Find a PM you admire and tell them about your interest in exploring their career path. Then volunteer to help with their projects and pick-up tasks they’re too busy for.

    If you’re able to build up a track record of having done PM work successfully, the next time there’s a PM opening, guess who’s going to have the best shot as the insider candidate?

  2. If you don’t work at a tech company but are willing to hustle even harder, try pursuing a similar strategy as described above but at a startup:

    Find an early stage startup on AngelList and reach out to the founder with this pitch: “I love what you guys are doing and know that resources are tight at your stage. Any chance I can help you with your product development - even on a pro bono basis?”

    And then, once you have a chance to prove your skills during this risk-free trial, when they’re ready to hire their first few full-time PMs, you’ll be first in line.

  3. If early stage startups aren’t your cup of tea, consider trying to build a portfolio on your own:

    You could volunteer for PM projects at NGOs on Catchafire, take on development projects on Upwork (by serving as the PM and then outsourcing the coding to another freelancer), or even build your own product through Startup Weekend.

    No matter which path you choose, you’ll now have a list of robust PM experiences that you can use to hunt for a full-time role.

  4. If you’re at the beginning of your own career and are open to working for a large tech company, consider an Associate PM role.

    While most PM roles expect you to have some experience since it’s such a critical leadership position, the biggest companies can afford to invest in training-up brand-new grads. So check out the APM roles that hire annually at places like Google, Facebook, and Uber.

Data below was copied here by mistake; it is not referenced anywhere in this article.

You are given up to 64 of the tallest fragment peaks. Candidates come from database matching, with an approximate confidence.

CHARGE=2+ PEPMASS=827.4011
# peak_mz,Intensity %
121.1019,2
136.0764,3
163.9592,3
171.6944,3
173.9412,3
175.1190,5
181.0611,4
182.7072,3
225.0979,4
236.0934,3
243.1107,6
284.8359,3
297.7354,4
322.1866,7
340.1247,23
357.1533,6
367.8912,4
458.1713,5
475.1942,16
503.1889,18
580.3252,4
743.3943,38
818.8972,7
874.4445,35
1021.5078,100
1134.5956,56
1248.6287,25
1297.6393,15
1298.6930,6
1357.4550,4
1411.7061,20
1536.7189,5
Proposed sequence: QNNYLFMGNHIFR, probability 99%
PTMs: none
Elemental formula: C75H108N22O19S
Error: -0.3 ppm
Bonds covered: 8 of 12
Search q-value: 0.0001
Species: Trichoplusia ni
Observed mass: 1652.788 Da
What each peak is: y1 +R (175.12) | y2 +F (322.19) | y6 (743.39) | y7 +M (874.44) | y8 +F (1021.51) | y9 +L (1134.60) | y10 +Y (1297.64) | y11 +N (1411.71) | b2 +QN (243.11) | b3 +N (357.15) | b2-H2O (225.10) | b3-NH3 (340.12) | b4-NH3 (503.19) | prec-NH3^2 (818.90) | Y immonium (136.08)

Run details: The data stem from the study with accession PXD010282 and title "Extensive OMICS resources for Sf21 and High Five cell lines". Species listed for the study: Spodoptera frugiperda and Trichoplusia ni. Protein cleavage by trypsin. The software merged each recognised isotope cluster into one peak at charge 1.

Just be sure to prep thoroughly for these interviews as the competition for the limited number of APM roles is stiff!

  5. And if you’ve already begun your career but are considering going back to school, know that the most direct path is often through an MBA program.

    While business schools are mostly known for turning out consultants and bankers, many of the largest public and private tech companies turn to MBA programs for the leadership skills they seek in their newest crop of PMs.

    Just know that an MBA by itself is no guarantee that these firms will consider you. While companies like Amazon are known for hiring MBA PMs no matter their background before school, more technically-driven firms like Google often look for MBAs who also have an engineering background.

And if you need help navigating these pathways, I’m happy to coach you through the different options.

We can cover any of the following:

  • How to network your way into startups

  • Whether to go back to school or land a job on your own

  • How to leverage your degree to maximize PM opportunities


Product Management interviews usually focus on your experience designing and building products. And for this reason, I'm not a big fan of classroom-based, theoretical approaches to learning Product Management. After all, even if you come out of one of these programs knowing how to be a PM, you'll still need to prove it in the interview room. And the best way to do that is to take a course that helps you build out a portfolio of actual product plans.

As such, here are several action-based PM courses to consider:


One Week PM is an online course created by Kevin Lee, a former PM at AltSchool and Kabam - two of the Bay Area's hottest startups (having raised a combined $400M!).

But what I admire the most about Kevin is how hard he hustled to land those jobs. Because he actually started his career in finance - i.e., about as far away from tech as you get. And yet, he figured out how to crack the code not just on this tricky industry, but on the absolute sexiest job within it.

And so if you're going to have anyone teach you how to break into Product Management, who better to do so than the person who made the biggest leap to get into this role?

That said, having taken Kevin's course myself, I'm also really impressed with his teaching chops. There are probably a dozen courses where you can watch techies drone on about the benefits of one coding language or another - all the while getting no closer to your goal of becoming a PM. But Kevin's lessons are tight, focused on only what matters most (it's not 27 Week PM, after all!), and, most importantly, super actionable.

As mentioned in the last section, you won't just watch a bunch of boring videos and then having nothing to show for it. Instead, you'll actually build out a whole product plan - from user testing to roadmap - which will be Exhibit A when it comes time to interview for this role.